Here’s the Secret to Making a Neutral Palette Pop in Your Home

Designer Joyce Downing Pickens of JDP Interiors knows that a neutral palette can be boring when done wrong. So here’s what you need to know in order to do it right.

At first sight, creating a neutral palette seems straightforward. It leans heavily on monochromatic shades spread throughout a room, which either highlights architectural details or the homeowner's propensity for simplicity. But the truth is, while neutral palettes are synonymous with modern homes, they can also come across as cold and impersonal. 

Joyce Downing Pickens, founder of JDP Interiors in Los Angeles, understands that this perennial trend takes some finesse to master. Her aesthetic, which she describes as "a mix of tasteful modern and old world," exemplifies the best of what a neutral palette can achieve when done correctly. With just a few shades—namely, cream, black, white, and brown—in a variety of textures, Pickens layers rooms with the details needed to make a neutral palette pop. So Dwell had to ask: What are your tricks? 

Below, Pickens shares her secrets for building a neutral palette that feels comfortable, welcoming, and calm. Or in other words, the exact adjectives everyone wants to describe their home. 

The most important aspect of a successful neutral palette? "Texture, texture, texture!," Pickens says.

Neutral palettes can be divisive in home design: Some see this color scheme as relaxing, some see it as boring. Why do you think a neutral palette is worthwhile? 

I think a home should be your sanctuary from the busy world—a place where you can take a deep breath when you walk in the door. For me, a neutral palette is the best way to execute this feeling. However, I agree that if this is done incorrectly, it can be boring! It's important to infuse a lot of texture, contrast, and interesting furniture pieces into your space in order to keep your eye entertained. 

How do you begin creating a neutral palette so that it can be entertaining? 

A collected look is always best when playing with neutrals. I would say that all successful neutral palettes have a collection of vintage pieces, something woven, something leather, an interesting light fixture, linens or velvets, and weathered wood. This creates texture (the most important aspect to a warm neutral palette) and depth. 

Pickens recommends searching for textural pieces in flea markets for accents or furniture. 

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How can someone take your above tips and apply them to their kitchen, for instance?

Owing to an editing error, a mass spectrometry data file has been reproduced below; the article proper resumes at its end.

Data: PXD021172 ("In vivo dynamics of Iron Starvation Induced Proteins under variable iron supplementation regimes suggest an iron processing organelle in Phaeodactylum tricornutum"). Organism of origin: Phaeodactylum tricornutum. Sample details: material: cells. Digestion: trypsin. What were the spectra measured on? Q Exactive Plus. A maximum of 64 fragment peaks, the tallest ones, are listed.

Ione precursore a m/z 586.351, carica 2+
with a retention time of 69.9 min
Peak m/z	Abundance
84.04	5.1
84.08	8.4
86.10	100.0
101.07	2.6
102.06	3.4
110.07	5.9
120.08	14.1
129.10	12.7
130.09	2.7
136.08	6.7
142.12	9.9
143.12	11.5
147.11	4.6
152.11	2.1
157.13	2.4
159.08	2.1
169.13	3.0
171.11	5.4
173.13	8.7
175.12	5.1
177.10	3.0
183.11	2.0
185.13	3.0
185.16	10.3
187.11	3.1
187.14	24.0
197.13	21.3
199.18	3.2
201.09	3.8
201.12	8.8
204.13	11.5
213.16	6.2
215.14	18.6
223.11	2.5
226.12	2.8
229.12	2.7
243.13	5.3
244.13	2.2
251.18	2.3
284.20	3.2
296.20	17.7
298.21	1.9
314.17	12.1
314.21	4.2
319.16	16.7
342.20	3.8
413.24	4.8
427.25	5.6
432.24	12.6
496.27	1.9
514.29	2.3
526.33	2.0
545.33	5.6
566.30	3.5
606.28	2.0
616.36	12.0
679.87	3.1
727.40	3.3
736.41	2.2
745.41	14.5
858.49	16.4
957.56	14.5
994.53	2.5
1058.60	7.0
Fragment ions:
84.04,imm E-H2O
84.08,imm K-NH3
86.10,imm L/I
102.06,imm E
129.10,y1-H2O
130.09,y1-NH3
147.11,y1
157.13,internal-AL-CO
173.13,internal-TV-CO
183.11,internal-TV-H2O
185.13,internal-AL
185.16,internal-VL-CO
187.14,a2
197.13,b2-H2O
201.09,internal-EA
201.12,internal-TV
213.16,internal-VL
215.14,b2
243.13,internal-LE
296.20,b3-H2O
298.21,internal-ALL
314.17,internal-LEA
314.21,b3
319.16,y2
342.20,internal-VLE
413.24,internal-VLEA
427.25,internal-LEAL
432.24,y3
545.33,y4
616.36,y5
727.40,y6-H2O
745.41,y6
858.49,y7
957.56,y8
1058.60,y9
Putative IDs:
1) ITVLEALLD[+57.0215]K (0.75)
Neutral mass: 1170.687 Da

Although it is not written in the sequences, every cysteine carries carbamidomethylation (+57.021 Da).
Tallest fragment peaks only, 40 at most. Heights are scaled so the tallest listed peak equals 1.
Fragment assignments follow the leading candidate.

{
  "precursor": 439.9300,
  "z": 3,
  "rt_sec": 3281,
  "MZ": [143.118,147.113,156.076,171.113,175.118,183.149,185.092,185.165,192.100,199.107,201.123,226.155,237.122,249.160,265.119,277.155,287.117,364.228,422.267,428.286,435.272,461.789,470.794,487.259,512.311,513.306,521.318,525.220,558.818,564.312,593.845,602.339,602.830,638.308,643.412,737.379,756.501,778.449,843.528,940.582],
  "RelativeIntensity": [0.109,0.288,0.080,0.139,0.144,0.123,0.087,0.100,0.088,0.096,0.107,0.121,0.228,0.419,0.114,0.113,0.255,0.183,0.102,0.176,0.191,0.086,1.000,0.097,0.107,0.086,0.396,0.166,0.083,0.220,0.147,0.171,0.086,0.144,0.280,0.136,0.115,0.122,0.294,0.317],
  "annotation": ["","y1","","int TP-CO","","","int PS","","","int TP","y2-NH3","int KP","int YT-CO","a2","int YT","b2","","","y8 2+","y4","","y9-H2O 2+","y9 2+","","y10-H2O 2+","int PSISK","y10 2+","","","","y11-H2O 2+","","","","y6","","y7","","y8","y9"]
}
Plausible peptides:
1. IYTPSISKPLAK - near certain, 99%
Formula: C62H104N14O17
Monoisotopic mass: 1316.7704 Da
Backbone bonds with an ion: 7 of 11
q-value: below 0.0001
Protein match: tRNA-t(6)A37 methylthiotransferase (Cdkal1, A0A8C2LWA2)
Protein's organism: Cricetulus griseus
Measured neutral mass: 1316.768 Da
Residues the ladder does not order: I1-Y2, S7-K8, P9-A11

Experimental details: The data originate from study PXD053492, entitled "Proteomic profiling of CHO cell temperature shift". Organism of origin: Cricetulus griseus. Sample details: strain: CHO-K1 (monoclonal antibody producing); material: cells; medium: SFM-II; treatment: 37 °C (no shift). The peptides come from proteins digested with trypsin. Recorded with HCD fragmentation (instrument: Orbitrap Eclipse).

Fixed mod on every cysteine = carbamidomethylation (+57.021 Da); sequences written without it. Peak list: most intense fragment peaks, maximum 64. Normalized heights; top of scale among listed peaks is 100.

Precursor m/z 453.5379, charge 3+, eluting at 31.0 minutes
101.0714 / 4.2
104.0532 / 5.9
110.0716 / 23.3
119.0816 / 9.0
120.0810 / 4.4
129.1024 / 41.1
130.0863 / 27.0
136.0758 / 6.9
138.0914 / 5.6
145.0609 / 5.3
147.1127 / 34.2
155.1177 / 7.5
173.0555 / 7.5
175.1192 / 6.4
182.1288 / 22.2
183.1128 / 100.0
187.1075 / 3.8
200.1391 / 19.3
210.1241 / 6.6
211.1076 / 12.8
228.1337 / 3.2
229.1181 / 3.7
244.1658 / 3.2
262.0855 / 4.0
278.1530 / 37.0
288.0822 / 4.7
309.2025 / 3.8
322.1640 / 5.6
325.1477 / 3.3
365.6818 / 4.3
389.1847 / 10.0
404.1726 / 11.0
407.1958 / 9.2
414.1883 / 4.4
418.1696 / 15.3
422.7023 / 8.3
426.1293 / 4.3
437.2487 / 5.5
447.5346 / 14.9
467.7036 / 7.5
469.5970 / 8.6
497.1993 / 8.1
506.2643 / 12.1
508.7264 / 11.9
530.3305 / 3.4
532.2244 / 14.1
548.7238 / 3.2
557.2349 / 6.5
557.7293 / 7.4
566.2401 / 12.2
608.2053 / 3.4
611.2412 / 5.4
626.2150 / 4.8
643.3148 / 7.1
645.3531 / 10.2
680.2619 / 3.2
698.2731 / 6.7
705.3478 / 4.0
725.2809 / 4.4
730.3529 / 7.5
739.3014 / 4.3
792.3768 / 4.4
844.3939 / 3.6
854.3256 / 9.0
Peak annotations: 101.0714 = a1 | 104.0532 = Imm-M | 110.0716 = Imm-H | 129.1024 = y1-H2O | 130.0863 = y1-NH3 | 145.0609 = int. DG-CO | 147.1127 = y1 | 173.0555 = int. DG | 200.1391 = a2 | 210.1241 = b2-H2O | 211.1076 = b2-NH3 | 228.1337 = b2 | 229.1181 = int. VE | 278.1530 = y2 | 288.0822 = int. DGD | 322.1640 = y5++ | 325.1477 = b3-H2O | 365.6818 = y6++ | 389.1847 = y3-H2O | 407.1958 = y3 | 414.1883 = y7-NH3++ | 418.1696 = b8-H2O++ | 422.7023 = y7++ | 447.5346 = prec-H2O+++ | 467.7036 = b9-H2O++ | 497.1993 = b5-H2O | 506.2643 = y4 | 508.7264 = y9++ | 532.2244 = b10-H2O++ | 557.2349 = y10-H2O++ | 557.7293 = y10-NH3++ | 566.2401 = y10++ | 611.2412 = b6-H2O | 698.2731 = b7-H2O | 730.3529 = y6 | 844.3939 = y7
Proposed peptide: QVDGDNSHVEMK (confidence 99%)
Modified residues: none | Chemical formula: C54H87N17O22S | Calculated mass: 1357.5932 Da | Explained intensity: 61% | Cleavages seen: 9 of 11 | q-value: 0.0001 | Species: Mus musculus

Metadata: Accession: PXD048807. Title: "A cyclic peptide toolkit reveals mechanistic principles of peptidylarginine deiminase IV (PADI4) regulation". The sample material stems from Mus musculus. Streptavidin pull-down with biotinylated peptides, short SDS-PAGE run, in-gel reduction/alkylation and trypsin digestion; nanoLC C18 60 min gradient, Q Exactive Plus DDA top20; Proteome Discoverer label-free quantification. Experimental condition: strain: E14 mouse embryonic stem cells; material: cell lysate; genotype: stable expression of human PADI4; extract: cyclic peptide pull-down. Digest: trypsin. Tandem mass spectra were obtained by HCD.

For a kitchen, I always want to include something with some warmth. A kitchen will feel cold and stark without wood textures, leather items, or woven fabrics. 

A good leather or woven bar stool, for example, can elevate a space much more than a metal one, and a vintage breadboard or wood bowls can add texture. If you don't use texture, the space will fall flat and feel more like a commercial space. A good place to search for pieces, whether in a kitchen or in other areas of a home, is in flea markets. The juxtaposition of new and old will elevate a neutral space. 

What's the best way to integrate color into a neutral palette? What are some of your favorite colors to use? 

The best way to infuse color is to choose a vintage rug that is mostly neutral but also has some color woven into it, like a rust or an olive green. Those colors are my two favorites. Then choose a variety of details, like pillows or vases, in one of those two colors to highlight the rug and balance the room. 

I think a common mistake people make with neutral spaces is trying to infuse a color into a palette by only using accent pillows. If that's the only color in the room, it ends up feeling unbalanced. Find ways to play with color subtly while staying true to a calm, neutral backdrop. It will achieve the design you're after.  

An accent pillow isn't the only place where neutral palettes can get some color. In this Hollywood Hills living room, Pickens creates a cohesive palette by using the same shades on the walls, rug, and side tables. 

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